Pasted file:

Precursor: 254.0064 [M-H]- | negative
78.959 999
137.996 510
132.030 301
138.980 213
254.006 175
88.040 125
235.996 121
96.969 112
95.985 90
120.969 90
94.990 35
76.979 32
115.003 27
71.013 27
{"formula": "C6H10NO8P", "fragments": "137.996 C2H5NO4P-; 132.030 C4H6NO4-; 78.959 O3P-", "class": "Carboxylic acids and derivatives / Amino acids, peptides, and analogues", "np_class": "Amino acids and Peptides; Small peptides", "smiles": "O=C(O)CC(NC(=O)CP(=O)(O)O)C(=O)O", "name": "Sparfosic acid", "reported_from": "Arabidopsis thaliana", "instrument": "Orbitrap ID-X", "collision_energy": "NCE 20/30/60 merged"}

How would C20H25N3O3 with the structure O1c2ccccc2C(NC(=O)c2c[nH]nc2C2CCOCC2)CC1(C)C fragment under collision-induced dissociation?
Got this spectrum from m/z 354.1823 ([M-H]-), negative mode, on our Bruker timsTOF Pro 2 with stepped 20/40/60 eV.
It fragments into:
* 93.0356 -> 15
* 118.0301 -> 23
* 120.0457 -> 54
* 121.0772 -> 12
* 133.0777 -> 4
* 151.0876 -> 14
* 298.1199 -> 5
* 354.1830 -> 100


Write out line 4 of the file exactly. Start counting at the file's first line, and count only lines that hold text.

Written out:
132.030 301